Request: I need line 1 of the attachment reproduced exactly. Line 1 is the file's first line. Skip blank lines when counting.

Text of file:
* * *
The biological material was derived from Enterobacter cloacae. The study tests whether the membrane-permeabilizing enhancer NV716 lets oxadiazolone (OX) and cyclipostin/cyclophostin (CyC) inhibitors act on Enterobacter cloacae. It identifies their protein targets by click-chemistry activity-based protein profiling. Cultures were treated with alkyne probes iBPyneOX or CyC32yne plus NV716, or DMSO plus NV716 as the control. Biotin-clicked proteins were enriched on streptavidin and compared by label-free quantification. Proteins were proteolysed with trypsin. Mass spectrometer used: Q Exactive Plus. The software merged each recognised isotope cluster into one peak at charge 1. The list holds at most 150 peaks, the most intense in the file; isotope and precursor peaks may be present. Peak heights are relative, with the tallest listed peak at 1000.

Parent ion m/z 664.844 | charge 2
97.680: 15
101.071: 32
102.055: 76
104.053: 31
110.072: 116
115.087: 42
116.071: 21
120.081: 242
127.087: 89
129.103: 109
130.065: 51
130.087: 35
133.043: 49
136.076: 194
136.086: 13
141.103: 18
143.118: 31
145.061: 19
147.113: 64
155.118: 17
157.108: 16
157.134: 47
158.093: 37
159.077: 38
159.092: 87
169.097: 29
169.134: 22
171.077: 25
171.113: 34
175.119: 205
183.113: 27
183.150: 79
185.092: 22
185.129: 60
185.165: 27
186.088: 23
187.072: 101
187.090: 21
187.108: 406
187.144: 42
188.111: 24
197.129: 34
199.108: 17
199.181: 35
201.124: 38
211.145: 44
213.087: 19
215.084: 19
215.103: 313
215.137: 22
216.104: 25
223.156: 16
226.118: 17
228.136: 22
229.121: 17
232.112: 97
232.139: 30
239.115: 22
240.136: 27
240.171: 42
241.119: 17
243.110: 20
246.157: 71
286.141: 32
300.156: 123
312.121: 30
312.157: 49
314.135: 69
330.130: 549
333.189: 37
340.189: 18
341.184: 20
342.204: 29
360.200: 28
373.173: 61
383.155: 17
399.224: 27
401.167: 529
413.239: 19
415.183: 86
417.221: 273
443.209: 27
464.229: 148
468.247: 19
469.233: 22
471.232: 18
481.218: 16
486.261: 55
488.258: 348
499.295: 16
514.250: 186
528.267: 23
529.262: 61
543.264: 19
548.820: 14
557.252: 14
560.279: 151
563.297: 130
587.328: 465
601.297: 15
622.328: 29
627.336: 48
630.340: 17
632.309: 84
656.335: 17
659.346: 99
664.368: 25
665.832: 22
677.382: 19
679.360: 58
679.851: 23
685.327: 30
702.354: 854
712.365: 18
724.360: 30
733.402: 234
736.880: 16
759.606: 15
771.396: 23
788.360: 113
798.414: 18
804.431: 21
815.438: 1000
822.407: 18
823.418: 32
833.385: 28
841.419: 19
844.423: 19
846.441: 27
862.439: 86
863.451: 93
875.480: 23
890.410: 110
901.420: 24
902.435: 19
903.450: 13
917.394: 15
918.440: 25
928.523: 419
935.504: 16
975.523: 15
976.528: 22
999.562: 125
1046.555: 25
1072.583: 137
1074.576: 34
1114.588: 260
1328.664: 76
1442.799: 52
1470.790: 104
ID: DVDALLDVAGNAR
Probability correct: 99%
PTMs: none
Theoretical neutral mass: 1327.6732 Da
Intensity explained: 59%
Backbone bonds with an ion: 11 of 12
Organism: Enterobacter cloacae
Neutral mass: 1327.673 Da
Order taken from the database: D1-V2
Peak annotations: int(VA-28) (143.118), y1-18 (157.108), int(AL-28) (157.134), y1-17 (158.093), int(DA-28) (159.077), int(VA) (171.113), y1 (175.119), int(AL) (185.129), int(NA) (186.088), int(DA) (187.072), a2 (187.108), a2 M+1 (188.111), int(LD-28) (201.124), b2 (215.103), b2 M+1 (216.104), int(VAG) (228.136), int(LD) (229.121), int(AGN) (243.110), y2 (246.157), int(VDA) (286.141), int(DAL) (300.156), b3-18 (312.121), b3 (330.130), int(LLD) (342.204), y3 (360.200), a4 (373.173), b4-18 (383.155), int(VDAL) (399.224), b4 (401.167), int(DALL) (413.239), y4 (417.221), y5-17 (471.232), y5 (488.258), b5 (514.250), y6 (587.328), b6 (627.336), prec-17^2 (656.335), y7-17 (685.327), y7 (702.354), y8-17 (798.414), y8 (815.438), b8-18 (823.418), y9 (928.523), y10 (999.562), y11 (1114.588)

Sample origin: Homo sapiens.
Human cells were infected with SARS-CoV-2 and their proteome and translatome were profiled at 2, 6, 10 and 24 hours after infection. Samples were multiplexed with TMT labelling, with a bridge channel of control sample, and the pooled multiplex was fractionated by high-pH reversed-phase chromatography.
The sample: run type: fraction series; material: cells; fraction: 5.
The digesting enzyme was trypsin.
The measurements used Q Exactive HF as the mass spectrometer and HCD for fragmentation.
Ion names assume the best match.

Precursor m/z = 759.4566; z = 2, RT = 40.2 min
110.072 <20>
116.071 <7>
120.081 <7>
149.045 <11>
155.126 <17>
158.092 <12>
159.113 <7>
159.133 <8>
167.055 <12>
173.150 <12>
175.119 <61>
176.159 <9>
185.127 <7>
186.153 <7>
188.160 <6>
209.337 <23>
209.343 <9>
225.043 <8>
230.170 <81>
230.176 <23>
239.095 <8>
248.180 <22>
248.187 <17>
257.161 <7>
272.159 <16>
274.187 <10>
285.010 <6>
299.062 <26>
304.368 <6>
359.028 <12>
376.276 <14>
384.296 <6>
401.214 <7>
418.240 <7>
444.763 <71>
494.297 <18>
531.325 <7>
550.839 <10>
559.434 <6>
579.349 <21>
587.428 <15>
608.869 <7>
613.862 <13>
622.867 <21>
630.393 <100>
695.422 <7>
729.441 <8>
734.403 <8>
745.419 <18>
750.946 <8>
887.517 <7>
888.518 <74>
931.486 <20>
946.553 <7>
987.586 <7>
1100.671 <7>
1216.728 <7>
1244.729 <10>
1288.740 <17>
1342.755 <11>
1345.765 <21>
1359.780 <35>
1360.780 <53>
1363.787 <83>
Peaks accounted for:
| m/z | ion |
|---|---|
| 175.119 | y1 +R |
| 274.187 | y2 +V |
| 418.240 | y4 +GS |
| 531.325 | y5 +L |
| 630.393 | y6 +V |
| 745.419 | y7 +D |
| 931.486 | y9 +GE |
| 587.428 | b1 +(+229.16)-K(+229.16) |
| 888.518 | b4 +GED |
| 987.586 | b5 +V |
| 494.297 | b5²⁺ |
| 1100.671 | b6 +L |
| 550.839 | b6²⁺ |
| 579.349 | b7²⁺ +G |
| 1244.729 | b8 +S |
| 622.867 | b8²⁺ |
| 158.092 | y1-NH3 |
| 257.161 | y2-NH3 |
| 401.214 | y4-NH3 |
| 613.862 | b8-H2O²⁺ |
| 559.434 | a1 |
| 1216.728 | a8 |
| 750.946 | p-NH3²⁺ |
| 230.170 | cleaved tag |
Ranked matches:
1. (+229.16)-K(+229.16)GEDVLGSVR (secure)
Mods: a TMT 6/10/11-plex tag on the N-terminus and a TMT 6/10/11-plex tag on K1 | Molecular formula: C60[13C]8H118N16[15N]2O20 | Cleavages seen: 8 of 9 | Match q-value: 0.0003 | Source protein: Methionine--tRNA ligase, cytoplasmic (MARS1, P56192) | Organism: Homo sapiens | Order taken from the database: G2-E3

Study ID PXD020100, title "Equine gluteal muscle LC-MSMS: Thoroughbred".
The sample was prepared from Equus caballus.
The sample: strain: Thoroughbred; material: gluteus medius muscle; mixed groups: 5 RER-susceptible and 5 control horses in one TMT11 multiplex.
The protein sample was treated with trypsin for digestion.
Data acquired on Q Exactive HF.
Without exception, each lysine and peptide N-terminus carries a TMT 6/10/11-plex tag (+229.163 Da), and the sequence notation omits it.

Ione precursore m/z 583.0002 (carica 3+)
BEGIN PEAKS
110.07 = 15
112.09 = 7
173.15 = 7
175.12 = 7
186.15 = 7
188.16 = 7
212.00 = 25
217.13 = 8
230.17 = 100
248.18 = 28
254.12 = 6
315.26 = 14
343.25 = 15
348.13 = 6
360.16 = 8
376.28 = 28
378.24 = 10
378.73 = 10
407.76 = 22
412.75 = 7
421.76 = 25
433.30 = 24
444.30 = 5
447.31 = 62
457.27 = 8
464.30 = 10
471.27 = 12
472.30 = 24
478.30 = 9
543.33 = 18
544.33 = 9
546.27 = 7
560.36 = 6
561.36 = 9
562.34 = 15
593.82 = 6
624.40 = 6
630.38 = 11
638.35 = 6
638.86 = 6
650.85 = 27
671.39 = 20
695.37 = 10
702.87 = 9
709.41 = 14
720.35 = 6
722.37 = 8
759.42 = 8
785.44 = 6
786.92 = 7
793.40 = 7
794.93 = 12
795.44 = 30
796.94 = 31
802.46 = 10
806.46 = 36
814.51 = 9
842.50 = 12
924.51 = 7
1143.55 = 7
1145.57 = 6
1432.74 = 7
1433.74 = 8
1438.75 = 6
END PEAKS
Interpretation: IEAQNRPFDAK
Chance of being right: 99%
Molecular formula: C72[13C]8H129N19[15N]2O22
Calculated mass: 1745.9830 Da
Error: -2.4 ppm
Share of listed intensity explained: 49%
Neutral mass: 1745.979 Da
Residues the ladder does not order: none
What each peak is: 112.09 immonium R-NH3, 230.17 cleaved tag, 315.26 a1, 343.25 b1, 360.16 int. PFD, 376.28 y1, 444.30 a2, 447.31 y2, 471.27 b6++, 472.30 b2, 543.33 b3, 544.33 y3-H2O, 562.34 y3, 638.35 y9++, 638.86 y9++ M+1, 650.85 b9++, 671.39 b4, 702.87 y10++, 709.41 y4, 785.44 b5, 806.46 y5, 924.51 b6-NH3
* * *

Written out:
The biological material was derived from Enterobacter cloacae. The study tests whether the membrane-permeabilizing enhancer NV716 lets oxadiazolone (OX) and cyclipostin/cyclophostin (CyC) inhibitors act on Enterobacter cloacae. It identifies their protein targets by click-chemistry activity-based protein profiling. Cultures were treated with alkyne probes iBPyneOX or CyC32yne plus NV716, or DMSO plus NV716 as the control. Biotin-clicked proteins were enriched on streptavidin and compared by label-free quantification. Proteins were proteolysed with trypsin. Mass spectrometer used: Q Exactive Plus. The software merged each recognised isotope cluster into one peak at charge 1. The list holds at most 150 peaks, the most intense in the file; isotope and precursor peaks may be present. Peak heights are relative, with the tallest listed peak at 1000.